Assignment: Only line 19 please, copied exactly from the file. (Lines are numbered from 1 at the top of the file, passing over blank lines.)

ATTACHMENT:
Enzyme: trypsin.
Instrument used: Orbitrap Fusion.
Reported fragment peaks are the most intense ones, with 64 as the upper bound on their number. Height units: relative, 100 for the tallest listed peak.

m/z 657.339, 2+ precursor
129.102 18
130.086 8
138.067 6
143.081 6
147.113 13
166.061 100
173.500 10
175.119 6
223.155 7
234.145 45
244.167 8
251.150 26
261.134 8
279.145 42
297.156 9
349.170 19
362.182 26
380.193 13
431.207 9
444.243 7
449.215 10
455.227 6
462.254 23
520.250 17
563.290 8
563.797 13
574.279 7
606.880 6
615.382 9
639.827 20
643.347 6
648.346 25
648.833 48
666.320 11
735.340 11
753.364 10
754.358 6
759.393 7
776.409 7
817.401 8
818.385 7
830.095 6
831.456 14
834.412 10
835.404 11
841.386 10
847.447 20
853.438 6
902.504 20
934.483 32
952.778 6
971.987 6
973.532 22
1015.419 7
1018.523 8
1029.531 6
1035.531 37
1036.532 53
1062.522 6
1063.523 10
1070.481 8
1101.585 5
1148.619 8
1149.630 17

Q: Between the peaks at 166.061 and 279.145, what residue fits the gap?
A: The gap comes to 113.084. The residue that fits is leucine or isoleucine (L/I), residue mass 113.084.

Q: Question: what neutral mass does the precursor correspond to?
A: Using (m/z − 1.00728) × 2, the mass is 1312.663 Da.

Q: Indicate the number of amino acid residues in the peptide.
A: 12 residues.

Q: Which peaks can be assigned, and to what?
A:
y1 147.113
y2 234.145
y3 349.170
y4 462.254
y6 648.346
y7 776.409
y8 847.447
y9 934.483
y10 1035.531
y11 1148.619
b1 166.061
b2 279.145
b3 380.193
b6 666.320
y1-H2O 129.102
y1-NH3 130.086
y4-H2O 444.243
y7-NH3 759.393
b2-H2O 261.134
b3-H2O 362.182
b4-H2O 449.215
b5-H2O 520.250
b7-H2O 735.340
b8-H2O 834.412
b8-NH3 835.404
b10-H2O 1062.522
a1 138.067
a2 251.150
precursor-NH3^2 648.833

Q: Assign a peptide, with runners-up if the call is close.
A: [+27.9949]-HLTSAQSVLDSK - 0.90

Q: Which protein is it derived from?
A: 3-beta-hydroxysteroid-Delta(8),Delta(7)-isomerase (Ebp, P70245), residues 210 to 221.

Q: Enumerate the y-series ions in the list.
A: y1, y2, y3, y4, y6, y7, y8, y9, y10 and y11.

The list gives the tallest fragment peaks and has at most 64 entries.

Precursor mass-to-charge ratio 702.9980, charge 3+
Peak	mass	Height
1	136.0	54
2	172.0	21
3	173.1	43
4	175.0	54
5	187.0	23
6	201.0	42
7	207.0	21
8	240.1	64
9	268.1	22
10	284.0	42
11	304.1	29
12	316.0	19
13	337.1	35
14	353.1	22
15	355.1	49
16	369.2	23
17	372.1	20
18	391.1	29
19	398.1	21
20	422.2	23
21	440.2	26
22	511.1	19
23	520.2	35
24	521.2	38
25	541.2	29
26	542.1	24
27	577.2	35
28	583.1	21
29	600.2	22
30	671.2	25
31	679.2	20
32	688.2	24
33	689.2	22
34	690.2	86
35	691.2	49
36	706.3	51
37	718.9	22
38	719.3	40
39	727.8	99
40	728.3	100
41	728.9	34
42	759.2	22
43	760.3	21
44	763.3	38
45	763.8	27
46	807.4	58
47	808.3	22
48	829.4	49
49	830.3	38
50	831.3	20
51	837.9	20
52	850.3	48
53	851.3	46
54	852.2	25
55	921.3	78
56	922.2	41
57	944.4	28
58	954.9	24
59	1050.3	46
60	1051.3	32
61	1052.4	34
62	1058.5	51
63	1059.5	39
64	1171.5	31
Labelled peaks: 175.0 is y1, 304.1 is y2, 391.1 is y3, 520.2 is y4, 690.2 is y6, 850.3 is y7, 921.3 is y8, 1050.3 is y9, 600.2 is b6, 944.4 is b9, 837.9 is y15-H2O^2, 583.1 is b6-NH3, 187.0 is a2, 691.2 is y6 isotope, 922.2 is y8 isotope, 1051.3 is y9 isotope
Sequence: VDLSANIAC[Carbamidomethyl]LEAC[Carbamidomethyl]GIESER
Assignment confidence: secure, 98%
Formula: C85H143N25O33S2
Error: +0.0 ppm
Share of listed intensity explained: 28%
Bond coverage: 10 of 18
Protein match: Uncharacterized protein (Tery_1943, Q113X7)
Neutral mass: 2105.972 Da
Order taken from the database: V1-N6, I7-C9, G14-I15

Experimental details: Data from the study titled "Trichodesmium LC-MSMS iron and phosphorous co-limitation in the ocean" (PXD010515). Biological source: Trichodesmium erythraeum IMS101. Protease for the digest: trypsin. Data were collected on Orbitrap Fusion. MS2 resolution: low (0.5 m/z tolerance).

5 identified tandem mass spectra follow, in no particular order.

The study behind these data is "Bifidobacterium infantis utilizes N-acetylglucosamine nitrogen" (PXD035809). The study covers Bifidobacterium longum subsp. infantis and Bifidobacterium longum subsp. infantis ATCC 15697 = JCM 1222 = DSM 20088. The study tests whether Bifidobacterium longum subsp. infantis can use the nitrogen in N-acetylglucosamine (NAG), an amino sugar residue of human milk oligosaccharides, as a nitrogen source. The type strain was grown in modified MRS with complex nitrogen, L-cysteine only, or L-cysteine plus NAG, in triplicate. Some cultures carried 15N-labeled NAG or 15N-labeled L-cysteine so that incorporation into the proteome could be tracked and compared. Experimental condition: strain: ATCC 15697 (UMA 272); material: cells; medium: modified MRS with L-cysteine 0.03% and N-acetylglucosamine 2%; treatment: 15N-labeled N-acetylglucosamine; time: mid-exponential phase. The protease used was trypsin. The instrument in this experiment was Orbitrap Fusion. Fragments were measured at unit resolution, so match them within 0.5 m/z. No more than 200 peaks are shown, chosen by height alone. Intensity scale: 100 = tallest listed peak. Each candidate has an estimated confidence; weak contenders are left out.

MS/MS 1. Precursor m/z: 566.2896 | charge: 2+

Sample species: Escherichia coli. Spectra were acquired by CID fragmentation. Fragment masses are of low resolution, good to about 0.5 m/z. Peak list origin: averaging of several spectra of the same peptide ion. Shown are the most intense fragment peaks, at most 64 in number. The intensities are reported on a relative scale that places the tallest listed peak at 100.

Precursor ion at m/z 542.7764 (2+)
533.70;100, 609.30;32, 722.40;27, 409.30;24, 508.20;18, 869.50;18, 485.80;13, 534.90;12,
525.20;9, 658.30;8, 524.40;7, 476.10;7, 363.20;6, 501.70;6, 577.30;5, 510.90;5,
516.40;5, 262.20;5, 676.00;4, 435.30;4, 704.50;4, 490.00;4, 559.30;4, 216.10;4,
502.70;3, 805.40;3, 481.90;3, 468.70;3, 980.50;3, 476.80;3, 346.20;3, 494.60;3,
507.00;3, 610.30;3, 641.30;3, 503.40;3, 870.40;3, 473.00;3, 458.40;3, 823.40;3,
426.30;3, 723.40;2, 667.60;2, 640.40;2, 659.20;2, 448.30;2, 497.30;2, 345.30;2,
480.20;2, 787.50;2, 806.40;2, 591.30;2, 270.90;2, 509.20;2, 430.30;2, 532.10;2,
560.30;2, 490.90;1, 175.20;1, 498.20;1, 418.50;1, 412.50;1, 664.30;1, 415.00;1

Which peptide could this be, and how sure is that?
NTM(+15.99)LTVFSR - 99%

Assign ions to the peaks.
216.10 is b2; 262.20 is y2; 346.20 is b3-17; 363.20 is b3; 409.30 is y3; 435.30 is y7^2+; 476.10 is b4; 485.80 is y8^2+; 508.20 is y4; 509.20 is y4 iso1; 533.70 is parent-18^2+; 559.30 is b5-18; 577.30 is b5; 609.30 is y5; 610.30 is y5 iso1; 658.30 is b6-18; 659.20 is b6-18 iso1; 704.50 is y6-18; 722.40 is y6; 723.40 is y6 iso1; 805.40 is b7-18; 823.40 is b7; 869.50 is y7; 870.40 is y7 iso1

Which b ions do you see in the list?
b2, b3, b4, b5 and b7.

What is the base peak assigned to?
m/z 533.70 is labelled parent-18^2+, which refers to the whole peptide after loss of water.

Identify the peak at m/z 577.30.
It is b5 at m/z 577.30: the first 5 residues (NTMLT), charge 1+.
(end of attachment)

297.156 9